Mobility in the new normal Part 2 - Increasing public transport capacity
STREETLIFE - Nigel Paul Villarete (The Freeman) - May 26, 2020 - 12:00am

It is obvious, of course, that one aspect of the new normal is to reduce trip demand, which we will discuss later. But assuming that demand remains the same, the supply side has to make the drastic changes required by social distancing. The first automatic direct change is a reduction in vehicle capacity when a minimum distance is required between passengers. Considering only seating capacity, keeping one seat vacant between passengers automatically means a 50% reduction.

But most, if not all, of the efficient public transportation, pre-pandemic times, includes standing passengers, which, evidently may not be allowed in the new normal unless strict distancing is enforced. We can remember images of passengers being forced-crammed into trains in Tokyo and elsewhere. The buses in EDSA, or even the MyBus services in Cebu always have standing passengers, almost as many or even more than the seated ones. If buses and trains are to resume, we are looking at capacities of maybe 12% to 25% of the old normal.

But (again, assuming nothing is done with the demand), the system is expected to move the same number of people each day as before the pandemic. With such an overly depressed capacity, there are three things that can be done: 1.) Increase fleet capacity, 2.) Increase vehicle capacity, or 3.) Increase the frequency. Most probably a combination of two or all three. This is simply warp speed, of course, because even without the pandemic, this is the due course in public transport improvement, especially on the increasing vehicle capacity aspect. There should have been a constant shift towards bigger moving capacity system, from multicabs, to jeepneys, to buses, and to mass transport like BRT’s and rail-based transport.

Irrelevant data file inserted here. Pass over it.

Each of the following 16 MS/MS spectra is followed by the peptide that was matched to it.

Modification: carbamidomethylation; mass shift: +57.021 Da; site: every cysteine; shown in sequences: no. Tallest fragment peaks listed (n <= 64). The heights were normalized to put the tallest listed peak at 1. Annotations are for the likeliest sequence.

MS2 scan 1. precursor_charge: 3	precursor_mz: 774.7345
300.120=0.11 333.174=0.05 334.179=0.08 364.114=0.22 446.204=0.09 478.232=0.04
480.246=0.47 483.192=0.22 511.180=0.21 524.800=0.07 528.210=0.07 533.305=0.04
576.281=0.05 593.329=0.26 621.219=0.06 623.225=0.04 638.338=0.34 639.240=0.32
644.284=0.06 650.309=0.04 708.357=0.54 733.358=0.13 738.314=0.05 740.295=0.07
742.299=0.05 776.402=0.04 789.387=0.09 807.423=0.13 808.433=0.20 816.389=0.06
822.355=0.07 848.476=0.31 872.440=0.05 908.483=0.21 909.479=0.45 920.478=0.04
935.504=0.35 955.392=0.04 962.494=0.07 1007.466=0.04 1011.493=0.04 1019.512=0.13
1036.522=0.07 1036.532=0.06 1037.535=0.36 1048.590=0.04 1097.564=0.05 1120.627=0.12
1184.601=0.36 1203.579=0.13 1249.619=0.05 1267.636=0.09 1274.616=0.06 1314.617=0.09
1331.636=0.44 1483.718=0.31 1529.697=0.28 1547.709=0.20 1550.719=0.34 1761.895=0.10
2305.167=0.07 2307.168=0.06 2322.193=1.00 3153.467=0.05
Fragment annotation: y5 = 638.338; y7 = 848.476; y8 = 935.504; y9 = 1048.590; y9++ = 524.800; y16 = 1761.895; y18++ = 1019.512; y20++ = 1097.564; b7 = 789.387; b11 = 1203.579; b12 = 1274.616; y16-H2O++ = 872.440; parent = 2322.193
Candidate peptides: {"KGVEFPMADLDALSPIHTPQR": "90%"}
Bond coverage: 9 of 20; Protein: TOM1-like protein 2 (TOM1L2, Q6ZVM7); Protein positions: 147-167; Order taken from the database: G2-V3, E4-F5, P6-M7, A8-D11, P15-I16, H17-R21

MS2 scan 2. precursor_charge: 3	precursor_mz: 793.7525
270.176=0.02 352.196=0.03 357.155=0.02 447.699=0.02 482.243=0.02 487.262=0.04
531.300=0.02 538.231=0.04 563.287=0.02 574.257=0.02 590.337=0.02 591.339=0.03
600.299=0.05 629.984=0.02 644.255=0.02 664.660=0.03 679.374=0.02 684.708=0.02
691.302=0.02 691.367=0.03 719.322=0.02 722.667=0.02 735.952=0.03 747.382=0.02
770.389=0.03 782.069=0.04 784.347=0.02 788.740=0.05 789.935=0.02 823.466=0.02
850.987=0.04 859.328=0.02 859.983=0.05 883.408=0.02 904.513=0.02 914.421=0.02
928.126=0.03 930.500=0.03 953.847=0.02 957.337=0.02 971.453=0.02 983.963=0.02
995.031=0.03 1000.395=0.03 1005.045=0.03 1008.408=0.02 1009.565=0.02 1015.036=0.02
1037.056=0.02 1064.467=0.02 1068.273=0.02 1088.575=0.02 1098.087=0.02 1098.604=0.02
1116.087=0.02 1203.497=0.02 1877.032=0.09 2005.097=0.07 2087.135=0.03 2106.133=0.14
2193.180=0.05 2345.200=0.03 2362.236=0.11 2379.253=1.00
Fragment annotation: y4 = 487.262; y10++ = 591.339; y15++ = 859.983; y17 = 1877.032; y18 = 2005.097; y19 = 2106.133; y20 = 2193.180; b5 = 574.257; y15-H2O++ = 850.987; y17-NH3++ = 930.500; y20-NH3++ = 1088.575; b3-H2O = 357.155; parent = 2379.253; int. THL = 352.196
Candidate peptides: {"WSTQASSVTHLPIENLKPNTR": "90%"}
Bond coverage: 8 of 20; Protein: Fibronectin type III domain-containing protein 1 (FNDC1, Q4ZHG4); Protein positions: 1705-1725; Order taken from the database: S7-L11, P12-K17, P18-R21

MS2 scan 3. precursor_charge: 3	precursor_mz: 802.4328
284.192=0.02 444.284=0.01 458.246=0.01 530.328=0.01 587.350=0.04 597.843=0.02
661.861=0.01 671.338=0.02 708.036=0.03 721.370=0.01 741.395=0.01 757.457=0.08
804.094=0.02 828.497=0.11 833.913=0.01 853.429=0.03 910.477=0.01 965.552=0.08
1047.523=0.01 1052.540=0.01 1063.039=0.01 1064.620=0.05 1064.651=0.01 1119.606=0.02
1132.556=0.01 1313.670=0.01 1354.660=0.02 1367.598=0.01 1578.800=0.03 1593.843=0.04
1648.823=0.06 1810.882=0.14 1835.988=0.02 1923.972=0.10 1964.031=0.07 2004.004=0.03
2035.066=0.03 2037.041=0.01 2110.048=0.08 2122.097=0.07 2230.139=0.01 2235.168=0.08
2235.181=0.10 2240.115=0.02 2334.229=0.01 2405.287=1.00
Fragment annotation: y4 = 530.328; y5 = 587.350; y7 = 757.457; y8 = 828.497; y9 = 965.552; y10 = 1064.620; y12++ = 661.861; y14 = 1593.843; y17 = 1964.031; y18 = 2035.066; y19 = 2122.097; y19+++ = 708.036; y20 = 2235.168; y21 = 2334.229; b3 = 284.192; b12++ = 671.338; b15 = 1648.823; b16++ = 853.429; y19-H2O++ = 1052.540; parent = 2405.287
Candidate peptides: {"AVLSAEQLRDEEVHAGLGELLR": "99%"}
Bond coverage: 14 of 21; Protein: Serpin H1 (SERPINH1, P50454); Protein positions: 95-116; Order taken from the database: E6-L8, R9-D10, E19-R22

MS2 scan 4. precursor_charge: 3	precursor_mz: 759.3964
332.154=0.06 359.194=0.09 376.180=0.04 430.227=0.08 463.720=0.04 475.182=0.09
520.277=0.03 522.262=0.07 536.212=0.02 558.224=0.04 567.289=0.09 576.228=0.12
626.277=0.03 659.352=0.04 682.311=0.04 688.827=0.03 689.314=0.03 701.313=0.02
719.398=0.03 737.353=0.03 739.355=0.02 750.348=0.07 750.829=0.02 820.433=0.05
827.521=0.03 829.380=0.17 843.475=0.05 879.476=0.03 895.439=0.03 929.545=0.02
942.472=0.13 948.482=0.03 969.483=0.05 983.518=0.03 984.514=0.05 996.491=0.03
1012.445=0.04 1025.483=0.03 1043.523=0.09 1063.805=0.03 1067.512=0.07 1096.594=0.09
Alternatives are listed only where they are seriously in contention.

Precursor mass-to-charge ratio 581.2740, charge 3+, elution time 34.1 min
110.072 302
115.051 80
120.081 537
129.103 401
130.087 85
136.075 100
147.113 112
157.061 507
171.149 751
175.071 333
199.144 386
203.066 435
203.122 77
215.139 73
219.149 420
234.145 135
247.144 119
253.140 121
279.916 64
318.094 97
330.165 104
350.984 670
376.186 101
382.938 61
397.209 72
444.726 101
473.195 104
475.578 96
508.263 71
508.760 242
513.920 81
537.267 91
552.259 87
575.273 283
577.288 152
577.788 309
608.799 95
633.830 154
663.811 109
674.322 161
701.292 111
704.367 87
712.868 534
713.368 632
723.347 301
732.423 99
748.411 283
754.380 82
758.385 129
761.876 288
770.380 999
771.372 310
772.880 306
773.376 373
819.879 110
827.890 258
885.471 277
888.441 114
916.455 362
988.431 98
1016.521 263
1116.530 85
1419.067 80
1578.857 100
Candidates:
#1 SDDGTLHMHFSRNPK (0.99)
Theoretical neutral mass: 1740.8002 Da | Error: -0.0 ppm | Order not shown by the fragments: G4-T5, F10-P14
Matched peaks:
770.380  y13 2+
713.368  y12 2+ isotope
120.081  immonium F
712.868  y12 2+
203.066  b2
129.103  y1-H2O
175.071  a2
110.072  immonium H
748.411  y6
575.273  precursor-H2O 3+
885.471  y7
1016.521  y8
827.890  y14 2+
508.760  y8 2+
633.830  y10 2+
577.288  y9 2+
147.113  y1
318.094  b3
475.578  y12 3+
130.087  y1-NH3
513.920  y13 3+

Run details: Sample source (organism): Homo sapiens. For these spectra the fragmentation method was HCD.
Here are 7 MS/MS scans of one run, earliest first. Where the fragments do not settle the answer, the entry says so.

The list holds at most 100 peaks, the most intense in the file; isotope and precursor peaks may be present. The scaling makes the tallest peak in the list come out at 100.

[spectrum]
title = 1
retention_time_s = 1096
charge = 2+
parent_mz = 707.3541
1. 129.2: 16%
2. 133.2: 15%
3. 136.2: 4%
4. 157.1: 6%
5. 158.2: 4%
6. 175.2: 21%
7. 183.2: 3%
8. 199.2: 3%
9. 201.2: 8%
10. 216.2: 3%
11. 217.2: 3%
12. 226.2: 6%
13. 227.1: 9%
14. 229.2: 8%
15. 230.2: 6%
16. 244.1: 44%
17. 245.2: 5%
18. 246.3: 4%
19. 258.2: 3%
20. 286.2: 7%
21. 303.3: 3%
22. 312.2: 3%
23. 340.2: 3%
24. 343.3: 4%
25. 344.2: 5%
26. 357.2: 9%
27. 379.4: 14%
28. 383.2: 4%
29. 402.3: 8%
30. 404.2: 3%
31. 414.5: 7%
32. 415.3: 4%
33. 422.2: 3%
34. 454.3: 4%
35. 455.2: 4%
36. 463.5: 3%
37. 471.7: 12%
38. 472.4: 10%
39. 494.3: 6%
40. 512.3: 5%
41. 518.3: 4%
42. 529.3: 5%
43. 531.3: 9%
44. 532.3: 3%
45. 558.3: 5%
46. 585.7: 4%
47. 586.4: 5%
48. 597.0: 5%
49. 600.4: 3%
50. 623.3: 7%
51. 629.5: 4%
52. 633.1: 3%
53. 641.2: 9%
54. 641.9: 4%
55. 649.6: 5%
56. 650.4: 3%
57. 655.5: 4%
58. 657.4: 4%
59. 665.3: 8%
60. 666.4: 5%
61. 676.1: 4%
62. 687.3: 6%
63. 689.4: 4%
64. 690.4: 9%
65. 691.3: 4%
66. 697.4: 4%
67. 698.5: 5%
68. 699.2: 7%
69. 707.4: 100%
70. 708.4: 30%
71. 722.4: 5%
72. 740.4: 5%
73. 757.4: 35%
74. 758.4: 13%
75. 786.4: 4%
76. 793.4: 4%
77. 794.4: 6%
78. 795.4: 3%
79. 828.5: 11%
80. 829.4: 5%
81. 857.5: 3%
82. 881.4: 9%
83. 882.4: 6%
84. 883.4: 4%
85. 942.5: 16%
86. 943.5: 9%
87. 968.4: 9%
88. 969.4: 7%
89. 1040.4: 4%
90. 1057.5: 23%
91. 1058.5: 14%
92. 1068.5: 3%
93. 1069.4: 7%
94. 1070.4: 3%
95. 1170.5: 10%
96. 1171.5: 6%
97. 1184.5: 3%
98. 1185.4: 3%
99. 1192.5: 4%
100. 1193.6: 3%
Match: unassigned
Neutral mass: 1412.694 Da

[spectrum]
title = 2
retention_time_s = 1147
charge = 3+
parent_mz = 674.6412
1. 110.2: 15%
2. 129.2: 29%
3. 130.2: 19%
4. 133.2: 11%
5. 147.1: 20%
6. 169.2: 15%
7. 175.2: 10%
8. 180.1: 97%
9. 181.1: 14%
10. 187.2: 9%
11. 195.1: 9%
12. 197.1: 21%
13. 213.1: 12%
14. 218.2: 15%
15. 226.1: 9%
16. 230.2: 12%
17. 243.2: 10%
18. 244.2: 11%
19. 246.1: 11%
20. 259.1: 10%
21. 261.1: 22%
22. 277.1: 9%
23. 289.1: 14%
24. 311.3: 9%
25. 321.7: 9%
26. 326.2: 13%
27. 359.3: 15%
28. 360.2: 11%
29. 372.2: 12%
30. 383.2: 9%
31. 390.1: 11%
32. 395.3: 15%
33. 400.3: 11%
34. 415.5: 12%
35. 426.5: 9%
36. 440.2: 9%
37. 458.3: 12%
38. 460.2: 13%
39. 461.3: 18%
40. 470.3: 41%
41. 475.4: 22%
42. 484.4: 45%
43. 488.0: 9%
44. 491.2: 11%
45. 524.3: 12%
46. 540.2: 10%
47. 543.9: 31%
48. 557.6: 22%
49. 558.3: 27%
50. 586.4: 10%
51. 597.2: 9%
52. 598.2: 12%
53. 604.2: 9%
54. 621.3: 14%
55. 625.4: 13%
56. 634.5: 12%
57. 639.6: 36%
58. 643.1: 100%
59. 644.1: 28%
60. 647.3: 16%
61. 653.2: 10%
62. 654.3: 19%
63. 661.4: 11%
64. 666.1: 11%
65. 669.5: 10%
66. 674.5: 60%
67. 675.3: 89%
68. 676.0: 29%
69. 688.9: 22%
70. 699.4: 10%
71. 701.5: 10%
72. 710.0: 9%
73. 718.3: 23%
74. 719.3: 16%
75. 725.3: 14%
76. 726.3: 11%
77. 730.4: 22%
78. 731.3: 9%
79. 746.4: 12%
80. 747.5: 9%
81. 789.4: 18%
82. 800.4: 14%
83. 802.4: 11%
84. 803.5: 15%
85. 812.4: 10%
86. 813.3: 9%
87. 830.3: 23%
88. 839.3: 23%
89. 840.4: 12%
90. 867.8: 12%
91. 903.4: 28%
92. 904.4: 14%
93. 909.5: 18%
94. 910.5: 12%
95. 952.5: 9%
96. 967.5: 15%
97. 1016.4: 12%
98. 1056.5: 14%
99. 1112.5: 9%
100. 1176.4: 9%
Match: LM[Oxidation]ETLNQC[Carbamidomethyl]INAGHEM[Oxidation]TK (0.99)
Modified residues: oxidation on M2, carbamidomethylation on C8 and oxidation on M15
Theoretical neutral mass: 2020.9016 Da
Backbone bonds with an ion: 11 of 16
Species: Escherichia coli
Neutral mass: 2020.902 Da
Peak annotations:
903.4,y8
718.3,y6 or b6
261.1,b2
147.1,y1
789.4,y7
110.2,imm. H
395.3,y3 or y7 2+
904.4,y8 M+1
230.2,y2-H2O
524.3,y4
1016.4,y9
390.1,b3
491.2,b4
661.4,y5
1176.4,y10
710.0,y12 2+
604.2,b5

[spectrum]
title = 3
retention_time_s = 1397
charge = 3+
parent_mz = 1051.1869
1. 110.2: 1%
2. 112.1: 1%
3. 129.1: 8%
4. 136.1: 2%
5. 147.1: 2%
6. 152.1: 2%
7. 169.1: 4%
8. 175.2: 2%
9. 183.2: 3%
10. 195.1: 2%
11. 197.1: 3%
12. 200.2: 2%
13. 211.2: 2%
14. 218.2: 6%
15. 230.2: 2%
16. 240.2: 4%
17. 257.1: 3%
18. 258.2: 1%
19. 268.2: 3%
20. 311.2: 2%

The first step is to upgrade jeepneys to mini-buses or buses. The PUJ modernization plan which sometimes resulted to even smaller capacities, is something I never fully understood. This time, government is forced to deploy buses. For all urban transport trips! (We’ll discuss about the fate of the jeepneys in the next write-up). This should be in tandem with the deployment of the Cebu BRT, from Bulacao to Talamban (or beyond), which can be rolled out fast, even without the segregated lanes. Then the frequencies can be adjusted. This should work well with the provincial trip demand, too. Compensate the social distancing capacity reduction with bigger capacity of more efficient vehicles, and fixed, manageable frequencies.

There’s a big issue associated with this, however --social distancing is most needed at boarding and alighting point, and the lesser there are, the better for everybody. Taking two or more trips to work, doubles, triples, and multiplies your risk of catching COVID-19 --it’s in the transfer areas that people mix (and in a hurried, careless manner at that!). Direct trips are better at reducing contagion, and that’s why new routes have to be established based on the most recent origin-destination (O-D) data, especially for home-to-work trips. The new network/system should be able to carry the demand, pre-pandemic, and even more. There’s a huge cost, though, which we will try to tackle in the next write-up. (To be continued)

EDSA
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